Most artists dream of gaining a wide-spanning fanbase, and they try to engineer such devotion. DMX earned his by simply being himself. His discography runs the span of moods, from aggressive, to agonizing, to doleful, to thankful, to romantic and lustful. It’s as if he poured his day’s experience on the page, and what he felt is what we got. There are those who love X for intense, boisterous raps like “Ruff Ryders Anthem” and “What’s My Name,” while others identify with “What These Bitches Want” or “How’s It Going Down,” where he explores his romantic dealings. And of course, there’s the relatable struggle that’s apparent throughout his music.
Yes, there are some horrorcore-adjace lyrics about rape and hateful terms that wouldn’t fly from a new artist in 2021, but for many, they’re offset by universal sentiments like, “Either let me fly or give me death.” DMX’s catalog is a resolute statement that you’ll need to be a little bit of everything to survive this world. And you’ll still need to pray.
We revere many celebrities because they give us what we want: a perfectly curated escape from reality. But some, like X, give us a full frontal reminder that we can’t run from our painful realities. We can only learn to live with them. Contrary to popular belief, the so-called voiceless aren’t actually silent. Martin Luther King Jr. once called riots the “language of the unheard.” Poor communities are filled with people unleashing their own individual uprisings on the world, lashing out against substandard social conditions and expressing their discontent in a way that causes people to ignore their humanity. DMX’s music spoke for all sides of those people. To accept him is to accept them, unknowingly or not.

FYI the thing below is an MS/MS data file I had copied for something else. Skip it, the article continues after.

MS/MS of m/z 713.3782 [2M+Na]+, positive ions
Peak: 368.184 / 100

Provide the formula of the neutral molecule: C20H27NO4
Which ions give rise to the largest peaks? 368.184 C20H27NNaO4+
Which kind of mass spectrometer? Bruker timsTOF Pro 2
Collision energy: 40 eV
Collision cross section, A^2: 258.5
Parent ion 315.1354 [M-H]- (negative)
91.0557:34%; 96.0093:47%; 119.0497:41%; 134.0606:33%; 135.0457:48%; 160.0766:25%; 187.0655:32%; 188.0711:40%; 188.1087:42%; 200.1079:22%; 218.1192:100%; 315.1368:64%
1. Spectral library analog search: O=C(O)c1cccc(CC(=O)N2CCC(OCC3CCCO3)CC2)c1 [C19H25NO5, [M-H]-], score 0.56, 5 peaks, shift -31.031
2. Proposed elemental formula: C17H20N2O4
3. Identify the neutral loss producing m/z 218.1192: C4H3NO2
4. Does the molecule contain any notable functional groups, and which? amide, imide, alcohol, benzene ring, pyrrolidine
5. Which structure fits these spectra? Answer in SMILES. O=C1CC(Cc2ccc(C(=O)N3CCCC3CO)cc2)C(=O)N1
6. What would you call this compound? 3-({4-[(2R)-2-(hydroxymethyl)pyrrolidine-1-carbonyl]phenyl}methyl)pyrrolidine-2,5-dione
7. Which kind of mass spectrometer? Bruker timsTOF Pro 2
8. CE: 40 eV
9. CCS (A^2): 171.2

To understand “Get At Me Dog” is to understand “Slippin.” The rawness of him rhyming “Rob and I steal, not ‘cause I want to, ‘cause I have to” is tied to his admission on “Slippin” that “Group homes and institutions prepared my ass for jail/ They put me in a situation forcin’ me to be a man/ When I was just learnin’ to stand without a helping hand.” And while few of us have lived an existence as fraught as his, we can relate to living through moments we’re not quite ready for. For some, that’s life itself. But beyond merely reflecting on struggle, X expressed the resilience of trying to derive purpose from our trials, and using them to encourage others.
After taking us through a gauntlet of emotion, he sought to pray for anyone who related too deeply to his pain. His faith never veered into the dogma and preachiness that so many strict Christians radiate. He didn’t want to determine how someone lived their life, but merely sought to give them the strength to live theirs to the best of their ability. After all, that’s all he was seeking himself.
The adage is that the only guarantee in life is death. The significations of societal success that we chase are all arbitrary and bound to circumstance. There are some people lucky enough to accrue immense wealth and accolades in their chosen industries, but there are many more who define success in terms of simply doing your best to navigate everyday obstacles — and getting back up even when you feel like you can’t. There’s victory in resilience.
In an industry of smoke and mirrors, one that repackages the fantasy of upward mobility until the idea becomes boring, X was an outlier. His music demonstrates that life is no ladder, so the idea of reaching the so-called top is a misnomer. Our time here is a winding path, full of untold obstacles. And then it ends. The only hope artists can have is that along the way, their journey meant something to someone else.
During a scene in Backstage, X noted, “I only see a short time that I have their ear, their undivided attention, [and] I wanna take advantage.” He was likely talking about making the most of his concert set, but that mentality expands into his artistry in general. He didn’t get to be the old seer, passing on his wisdom and gospel to new generations of people as the first rapper-turned-pastor. But because he was brave enough to express his pain in his music, his catalog will do that for him.